Speed kills, so do speed-breakers

Speed kills, so do speed-breakers

Road Humps at Gandhi bazaar in Bengaluru. Photo by S K Dinesh

Uneven and potholed, the road lies there unlit. Ahead, a string of unauthorized, unscientific, unmarked speed-breakers without a warning in sight awaits the next motorist. If this is not a recipe for definite death, what is?

Hypothetical, it is not. Out there inside Bengaluru’s labyrinthine network of arterial, sub-arterial, local and residential roads, this is a daily, dangerous reality. Unchecked and unregulated, the speed breakers have mushroomed all across town, violating every word in the Indian Road Congress (IRC) rulebook.

Warning signs

The IRC specifications are clear: Road humps in residential areas should be 3.7 m wide and 0.10 m high so that the gradient is gradual and not abrupt. Besides, the speed breakers should have clearly visible alternate black and white bands, with warning signboards placed 40 m ahead on both directions. This would give motorists enough time to slow down.

But this is just theory. Signboards are a rarity, speed breakers are hardly painted, and the humps – most of them unauthorised - seem designed to spark fatal accidents. Statistics prove that the deaths and injuries triggered by such illegalities are on the rise, even as new road humps keep emerging on the instructions of sundry shopkeepers, local residents and vested interests.

So, who is to blame? The Bruhath Bengaluru Mahanagara Palike (BBMP), the traffic police, the local powers or the elected representatives, many of whom dictate terms on how a road should be laid irrespective of the rules? If the Palike is expected to show where and how a model road hump should be installed, its recent installation of speed-breakers on the Outer Ring Road (ORR) offers no hope.

ORR road humps

For proof, one look at the big traffic congestions triggered daily by the road humps on the ORR stretch between Hebbal and K R Puram would suffice. The rubberised speed-breakers are about 50 mm high, a clear indication that the speeding vehicles would have to considerably slow down, switching to first gear. Result: Long, kilometre-long traffic pile-ups are now the norm.

Traffic and transport engineering expert M N Sreehari says speed-breakers should be avoided as far as possible on the main arterial roads, the ORR in particular. “Road humps need to be placed only on a minor crossroad, just ahead of its junction with a major road. The hump should be within three metres ahead of the intersection so that vehicles cannot accelerate again,” he explains.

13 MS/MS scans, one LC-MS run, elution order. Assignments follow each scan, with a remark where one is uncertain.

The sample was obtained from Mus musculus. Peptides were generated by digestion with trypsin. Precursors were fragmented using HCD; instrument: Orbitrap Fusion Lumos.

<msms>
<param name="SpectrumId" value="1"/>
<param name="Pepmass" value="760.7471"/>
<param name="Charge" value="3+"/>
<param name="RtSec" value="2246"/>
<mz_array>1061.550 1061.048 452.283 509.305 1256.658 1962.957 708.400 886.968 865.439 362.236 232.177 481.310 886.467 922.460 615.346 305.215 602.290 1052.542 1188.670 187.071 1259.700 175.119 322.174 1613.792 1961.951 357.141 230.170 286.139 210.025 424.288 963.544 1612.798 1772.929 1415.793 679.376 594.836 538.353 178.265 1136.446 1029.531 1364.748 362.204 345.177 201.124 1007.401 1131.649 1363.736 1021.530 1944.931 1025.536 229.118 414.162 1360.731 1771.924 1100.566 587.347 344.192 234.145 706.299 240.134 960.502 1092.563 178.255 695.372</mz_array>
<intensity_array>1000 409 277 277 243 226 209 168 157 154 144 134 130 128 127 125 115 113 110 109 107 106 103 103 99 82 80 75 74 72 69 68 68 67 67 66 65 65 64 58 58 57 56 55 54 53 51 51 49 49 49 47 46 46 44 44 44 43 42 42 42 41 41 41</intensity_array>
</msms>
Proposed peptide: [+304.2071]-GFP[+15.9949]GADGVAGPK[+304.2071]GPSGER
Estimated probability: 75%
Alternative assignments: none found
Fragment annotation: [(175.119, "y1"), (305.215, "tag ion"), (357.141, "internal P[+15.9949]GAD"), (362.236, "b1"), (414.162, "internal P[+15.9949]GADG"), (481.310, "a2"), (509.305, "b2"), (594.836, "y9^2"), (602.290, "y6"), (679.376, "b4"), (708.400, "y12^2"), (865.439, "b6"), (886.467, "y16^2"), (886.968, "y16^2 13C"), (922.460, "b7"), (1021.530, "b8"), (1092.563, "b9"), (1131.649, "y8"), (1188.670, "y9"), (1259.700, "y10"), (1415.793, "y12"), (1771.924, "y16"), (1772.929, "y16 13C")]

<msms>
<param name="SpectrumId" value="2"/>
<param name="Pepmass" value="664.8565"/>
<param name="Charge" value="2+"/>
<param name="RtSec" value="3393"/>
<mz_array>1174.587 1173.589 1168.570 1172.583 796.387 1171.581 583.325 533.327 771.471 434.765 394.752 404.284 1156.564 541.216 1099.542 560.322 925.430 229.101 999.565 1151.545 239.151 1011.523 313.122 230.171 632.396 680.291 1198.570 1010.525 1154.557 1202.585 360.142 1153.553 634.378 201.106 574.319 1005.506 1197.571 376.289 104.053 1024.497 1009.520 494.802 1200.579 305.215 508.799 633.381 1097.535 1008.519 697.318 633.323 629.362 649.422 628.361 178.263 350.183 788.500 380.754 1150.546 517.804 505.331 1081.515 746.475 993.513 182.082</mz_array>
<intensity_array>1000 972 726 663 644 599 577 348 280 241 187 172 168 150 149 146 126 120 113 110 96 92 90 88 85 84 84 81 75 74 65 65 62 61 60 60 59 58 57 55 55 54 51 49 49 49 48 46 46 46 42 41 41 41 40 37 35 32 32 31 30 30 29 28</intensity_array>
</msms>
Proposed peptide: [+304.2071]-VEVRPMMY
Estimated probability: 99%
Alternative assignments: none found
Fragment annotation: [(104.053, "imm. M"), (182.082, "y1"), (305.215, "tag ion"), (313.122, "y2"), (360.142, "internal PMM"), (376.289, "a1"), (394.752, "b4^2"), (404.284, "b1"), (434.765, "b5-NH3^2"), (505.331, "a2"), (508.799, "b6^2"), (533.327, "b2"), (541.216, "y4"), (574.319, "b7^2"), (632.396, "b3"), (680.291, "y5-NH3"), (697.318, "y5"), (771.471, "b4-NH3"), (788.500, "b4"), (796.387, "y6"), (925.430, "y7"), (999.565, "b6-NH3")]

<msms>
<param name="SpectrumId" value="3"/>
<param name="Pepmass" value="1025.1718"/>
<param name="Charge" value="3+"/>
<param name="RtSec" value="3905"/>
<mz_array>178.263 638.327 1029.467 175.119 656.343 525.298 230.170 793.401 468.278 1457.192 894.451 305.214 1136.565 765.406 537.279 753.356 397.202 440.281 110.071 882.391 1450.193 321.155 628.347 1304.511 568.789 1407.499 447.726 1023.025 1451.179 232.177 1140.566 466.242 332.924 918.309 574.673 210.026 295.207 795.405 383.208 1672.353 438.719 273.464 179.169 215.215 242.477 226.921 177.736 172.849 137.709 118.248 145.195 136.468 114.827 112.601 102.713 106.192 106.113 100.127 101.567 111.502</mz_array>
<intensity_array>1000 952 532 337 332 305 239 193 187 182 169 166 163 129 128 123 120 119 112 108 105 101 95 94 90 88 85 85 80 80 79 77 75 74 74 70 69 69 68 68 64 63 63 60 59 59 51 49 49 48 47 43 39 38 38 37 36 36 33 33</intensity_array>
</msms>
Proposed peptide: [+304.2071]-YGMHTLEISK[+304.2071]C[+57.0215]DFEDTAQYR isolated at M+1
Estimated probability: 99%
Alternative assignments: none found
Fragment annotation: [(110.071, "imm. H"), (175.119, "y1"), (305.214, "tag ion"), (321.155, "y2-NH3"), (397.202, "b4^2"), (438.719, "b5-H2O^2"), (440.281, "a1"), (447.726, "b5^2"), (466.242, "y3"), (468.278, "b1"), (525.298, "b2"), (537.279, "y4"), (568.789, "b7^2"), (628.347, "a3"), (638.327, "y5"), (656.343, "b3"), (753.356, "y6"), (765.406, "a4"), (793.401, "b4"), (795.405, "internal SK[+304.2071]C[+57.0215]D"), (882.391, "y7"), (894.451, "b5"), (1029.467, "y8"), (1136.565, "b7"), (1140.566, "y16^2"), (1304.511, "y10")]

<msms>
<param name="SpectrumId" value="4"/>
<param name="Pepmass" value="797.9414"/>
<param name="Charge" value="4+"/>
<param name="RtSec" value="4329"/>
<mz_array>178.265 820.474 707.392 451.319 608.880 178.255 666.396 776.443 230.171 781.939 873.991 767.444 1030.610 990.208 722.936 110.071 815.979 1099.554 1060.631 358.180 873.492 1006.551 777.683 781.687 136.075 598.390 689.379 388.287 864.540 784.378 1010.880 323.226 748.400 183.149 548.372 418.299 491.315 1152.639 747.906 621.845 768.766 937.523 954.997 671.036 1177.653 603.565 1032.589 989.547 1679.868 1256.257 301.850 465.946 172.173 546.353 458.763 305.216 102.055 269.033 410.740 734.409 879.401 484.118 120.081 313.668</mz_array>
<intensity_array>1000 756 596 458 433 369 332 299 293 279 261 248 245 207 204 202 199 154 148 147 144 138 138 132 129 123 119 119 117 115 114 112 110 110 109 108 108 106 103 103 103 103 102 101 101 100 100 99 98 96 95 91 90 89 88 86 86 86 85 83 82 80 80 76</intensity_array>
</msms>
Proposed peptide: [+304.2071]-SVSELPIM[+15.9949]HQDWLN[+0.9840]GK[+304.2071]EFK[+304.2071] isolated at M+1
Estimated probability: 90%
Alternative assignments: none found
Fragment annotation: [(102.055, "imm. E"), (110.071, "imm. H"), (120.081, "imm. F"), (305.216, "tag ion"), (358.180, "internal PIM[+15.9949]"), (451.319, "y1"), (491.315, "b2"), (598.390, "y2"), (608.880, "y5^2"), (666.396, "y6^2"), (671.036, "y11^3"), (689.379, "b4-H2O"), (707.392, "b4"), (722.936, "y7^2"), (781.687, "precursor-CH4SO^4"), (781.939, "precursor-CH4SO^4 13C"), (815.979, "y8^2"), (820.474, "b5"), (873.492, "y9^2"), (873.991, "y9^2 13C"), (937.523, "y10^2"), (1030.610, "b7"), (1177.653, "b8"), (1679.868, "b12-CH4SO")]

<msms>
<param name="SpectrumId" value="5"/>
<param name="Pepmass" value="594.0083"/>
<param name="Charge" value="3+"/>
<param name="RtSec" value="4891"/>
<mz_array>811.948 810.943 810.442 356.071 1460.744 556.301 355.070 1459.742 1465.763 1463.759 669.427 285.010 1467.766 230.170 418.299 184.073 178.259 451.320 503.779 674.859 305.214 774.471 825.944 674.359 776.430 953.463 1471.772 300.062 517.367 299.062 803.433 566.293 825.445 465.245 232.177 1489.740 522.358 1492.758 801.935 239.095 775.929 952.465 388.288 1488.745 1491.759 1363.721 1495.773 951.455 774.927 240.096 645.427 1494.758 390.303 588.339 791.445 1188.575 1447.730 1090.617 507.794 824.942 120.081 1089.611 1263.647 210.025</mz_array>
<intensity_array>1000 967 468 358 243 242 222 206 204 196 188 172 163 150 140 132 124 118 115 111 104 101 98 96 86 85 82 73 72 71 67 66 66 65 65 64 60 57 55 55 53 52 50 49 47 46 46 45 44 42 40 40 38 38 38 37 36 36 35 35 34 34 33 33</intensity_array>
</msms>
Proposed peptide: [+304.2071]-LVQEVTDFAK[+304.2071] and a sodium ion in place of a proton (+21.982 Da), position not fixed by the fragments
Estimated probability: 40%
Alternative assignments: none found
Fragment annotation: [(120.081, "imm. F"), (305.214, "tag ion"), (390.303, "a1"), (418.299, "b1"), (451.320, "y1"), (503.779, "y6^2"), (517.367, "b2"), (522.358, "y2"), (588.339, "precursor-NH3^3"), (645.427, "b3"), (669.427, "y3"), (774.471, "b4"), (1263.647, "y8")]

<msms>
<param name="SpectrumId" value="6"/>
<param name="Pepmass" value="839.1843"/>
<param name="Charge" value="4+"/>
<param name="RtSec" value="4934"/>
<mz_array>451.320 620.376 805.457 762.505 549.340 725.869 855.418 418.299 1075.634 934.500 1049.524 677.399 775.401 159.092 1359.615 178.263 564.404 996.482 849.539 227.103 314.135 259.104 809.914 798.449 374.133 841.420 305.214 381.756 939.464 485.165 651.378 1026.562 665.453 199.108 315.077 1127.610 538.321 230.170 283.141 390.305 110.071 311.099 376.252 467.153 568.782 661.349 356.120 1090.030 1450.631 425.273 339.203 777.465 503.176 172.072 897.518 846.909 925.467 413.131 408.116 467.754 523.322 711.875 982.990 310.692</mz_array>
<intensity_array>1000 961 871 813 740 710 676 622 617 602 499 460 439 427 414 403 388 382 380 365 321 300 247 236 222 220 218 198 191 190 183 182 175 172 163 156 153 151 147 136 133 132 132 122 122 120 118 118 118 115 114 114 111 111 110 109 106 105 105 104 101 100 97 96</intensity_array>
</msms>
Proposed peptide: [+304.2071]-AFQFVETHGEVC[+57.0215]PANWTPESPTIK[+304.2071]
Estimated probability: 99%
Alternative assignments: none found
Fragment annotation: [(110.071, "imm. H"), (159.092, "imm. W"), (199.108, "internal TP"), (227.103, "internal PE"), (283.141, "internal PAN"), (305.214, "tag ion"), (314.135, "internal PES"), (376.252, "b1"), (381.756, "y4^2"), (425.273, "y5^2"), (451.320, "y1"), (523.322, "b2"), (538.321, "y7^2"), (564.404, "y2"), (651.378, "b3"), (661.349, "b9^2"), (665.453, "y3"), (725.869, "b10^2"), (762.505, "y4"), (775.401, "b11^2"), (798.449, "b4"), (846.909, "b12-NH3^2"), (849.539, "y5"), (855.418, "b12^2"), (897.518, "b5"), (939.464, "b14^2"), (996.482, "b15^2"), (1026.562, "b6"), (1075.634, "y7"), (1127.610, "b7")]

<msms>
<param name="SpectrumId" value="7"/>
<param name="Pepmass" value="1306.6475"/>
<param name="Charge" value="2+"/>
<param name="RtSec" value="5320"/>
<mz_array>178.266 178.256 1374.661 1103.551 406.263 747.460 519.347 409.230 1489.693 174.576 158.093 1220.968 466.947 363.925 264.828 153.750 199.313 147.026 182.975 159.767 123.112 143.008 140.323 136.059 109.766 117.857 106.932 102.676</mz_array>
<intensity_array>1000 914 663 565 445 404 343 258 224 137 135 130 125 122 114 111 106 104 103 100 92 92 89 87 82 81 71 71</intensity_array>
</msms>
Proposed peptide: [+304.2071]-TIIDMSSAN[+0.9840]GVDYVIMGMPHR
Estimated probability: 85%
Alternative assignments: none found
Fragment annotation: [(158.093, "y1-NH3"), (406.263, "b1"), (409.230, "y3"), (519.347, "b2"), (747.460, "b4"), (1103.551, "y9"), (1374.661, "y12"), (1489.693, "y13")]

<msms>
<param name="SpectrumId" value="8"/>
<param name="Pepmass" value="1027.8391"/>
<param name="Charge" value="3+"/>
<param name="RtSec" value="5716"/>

Specifications prescribed

The speed-breaker itself should be located in a well-lit place, the light unobstructed by any tree or branch. “The central crust of the road hump should not exceed 15 cm. It should have a coat of reflective, thermo-plastic paint. At least two advance signboards should warn the motorist to slow down.”

The existing compromised system ensures that a road hump can be built anywhere on the whims and fancies of a contractor, a gangman or a corporator. Often, all it takes is a phone call from the interested party. A Thippasandra resident who was asked why a speed-breaker was necessary in front of his house, had this counter question: “Do you have a child in your house? I want my kids to be safe from speeding bikes.”

Fatal falls

But often, it is an unsuspecting motorcyclist who fall victim. Last year, a landmark Consumer Court verdict brought this to the fore. The court directed the city traffic police and the Urban Development Department to pay Rs 22 lakh for an unscientifically designed road hump that killed a software engineer, Surya Prakash G Chavan on February 23, 2008.

Returning home at midnight from his office on a motorcycle, Chavan had hit the speed-breaker near the BTM Layout bus stop. He fell, suffered a severe head injury and died enroute to the hospital. There were no signboards that warned Chavan.

In the decade since Chavan’s death, many more have died in accidents triggered by poorly designed road humps. Yet, the Palike has no count of such unscientific speed-breakers. The city currently has about 3,500 ‘scientific’ humps, as a Palike official informs.

BBMP’s claim

The official, attached to the Palike’s Traffic Engineering Cell (TEC), informs that BBMP builds the speed breakers on the request of the traffic police. “For any hump to come upon a road, the traffic police will have to notify the TEC. As per their need, we construct the humps following the Indian Road Congress rules,” says the official.

But he hastens to add that the Palike will never construct unscientific road humps. He blames local residents in some areas for such illegalities. So, what does the Palike do to get them removed?

Unfinished drive

A few years back, he says, the Palike had launched a drive that razed nearly 1,500 such impediments. “The Palike is planning to take up the drive again, based on complaints received from the people and traffic police,” the official says.

Poor inter-agency coordination has left many existing road humps damaged. Roads are repeatedly dug up but not patched up properly. “In this condition, we notify the agency concerned to rebuild the humps. But sometimes, these agencies fail to do and we are forced to construct the humps again.” Yet, this rebuilding process leaves a lot to be desired, as the ground reality shows so starkly.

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